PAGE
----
I'm a Lecturer and Prize Fellow in the Mathematical Foundations group, Department of Computer Science, University of Bath.

My research is in the area of logic and proof theory, and has focused on canonical graphical representations of proof, commonly known as proof nets.

We give a new notion of proof net for Multiplicative-Additive Linear Logic, that strikes a subtle balance between efficiency and canonicity. Conflict nets are canonical for all local rule commutations, which are those that do not incur a global duplication. As a consequence they have linear size compared to sequent proofs, avoiding the exponential growth of Hughes and Van Glabbeek's Slice Nets.

Proof equivalence in MLL with units is shown to be PSPACE-complete, by a reduction from the graphical formalism called Non-Deterministic Constraint Logic. This effectively rules out a satisfactory notion of proof net with units, as such a notion would constitute a tractable decision algorithm for proof equivalence.

We consider a notion of semi-star-autonomous category: star-autonomous categories without units, corresponding to Girard's proof nets for MLL. (Available online since November 2014)

via additive proof nets and Petri nets

We give an effective correctness criterion for additive proof nets, which is naturally expressed in Petri nets, and is the equivalent of Danos contractibility for MLL. In addition we give simple proof search algorithms for additive linear logic with and without units and an effective correctness algorithm for additive proof nets with units, and we show that first-order additive linear logic is NP-complete.

Proof equivalence in MLL is PSPACE-complete

Proof equivalence in MLL with units is shown to be PSPACE-complete, by a reduction from the graphical formalism called Non-Deterministic Constraint Logic. This effectively rules out a satisfactory notion of proof net with units, as such a notion would constitute a tractable decision algorithm for proof equivalence. (Superseded by the journal version Proof equivalence in MLL is PSPACE-complete)

The atomic lambda-calculus is a typeable lambda-calculus with explicit sharing, which originates in a Curry-Howard interpretation of a deep-inference system for intuitionistic logic. In this paper we prove strong normalization of the typed atomic lambda-calculus using Tait's reducibility method.

a typed lambda-calculus with explicit sharing

The atomic lambda-calculus is a typeable lambda-calculus with explicit sharing, based on a Curry-Howard-style interpretation of the deep inference proof formalism. Duplication of subterms during reduction proceeds `atomically', i.e. on individual constructors, similar to optimal graph reduction in the style of Lamping. The calculus preserves strong normalisation and achieves fully lazy sharing.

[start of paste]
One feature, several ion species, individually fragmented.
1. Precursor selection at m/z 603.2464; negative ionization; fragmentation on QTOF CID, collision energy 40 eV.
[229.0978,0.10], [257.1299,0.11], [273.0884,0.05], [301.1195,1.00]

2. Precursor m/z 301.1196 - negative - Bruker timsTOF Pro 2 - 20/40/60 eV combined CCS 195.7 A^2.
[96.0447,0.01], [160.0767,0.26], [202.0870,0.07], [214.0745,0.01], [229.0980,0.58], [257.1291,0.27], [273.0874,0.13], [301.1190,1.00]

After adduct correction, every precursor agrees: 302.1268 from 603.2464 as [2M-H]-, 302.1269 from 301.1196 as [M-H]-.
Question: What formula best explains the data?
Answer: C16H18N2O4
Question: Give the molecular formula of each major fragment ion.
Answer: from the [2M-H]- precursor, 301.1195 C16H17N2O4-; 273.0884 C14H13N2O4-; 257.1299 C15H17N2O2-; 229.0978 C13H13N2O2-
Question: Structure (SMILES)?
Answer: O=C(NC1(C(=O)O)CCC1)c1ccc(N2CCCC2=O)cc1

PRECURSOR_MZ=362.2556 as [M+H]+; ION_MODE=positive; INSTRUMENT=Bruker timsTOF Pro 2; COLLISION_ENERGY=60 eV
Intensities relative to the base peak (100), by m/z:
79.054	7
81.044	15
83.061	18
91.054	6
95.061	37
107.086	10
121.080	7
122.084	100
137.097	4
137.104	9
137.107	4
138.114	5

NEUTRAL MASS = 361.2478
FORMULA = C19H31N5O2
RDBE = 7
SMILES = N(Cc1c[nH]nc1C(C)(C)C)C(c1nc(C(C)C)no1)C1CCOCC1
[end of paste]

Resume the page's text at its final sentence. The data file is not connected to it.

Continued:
The paper describes canonical proof nets for additive linear logic, or sum-product logic, the internal language of categories with free finite products and co-products. Starting from existing proof nets, which disregard the unit laws, canonical nets are obtained by a simple rewriting algorithm, for which a substantial correctness proof is provided.

Awarded the LICS 2011 Kleene award for best student paper

The paper investigates cut-elimination in classical proof forests, a proof formalism for first-order classical logic based on Herbrand's Theorem and backtracking games in the style of Coquand. Cut-free classical proof forests were described by Miller, and are called Expansion Tree Proofs.

Superseded by Atomic lambda-calculus: a typed lambda-calculus with explicit sharing.

Superseded by Classical Proof Forestry.

Laboratory for the Foundations of Computer Science (LFCS)

School of Informatics | University of Edinburgh

Doctoral thesis: *Graphical Representation of Canonical Proof: Two case studies*

Thesis advisor: Professor Alex Simpson

Department of Philosophy | Utrecht University

Master's thesis: *Graph Rewriting for Natural Deduction and the Proper Treatment of Variables*

Winner of the Cognitive Artificial Intelligence thesis award 2007, Department of Philosophy, Utrecht University

Thesis advisors: Professor Albert Visser and Professor Vincent van Oostrom

Department of Computer Science

1 West 4.67

Claverton Down

Bath

BA2 7AY

United Kingdom

w.b.heijltjes@bath.ac.uk